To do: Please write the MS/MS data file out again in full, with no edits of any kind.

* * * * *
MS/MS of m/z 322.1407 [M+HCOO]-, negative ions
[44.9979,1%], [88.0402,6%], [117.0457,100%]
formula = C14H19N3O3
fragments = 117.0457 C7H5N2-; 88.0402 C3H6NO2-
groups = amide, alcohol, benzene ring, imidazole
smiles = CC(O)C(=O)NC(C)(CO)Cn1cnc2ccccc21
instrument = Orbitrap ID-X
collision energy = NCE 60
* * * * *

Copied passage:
MS/MS of m/z 322.1407 [M+HCOO]-, negative ions
[44.9979,1%], [88.0402,6%], [117.0457,100%]
formula = C14H19N3O3
fragments = 117.0457 C7H5N2-; 88.0402 C3H6NO2-
groups = amide, alcohol, benzene ring, imidazole
smiles = CC(O)C(=O)NC(C)(CO)Cn1cnc2ccccc21
instrument = Orbitrap ID-X
collision energy = NCE 60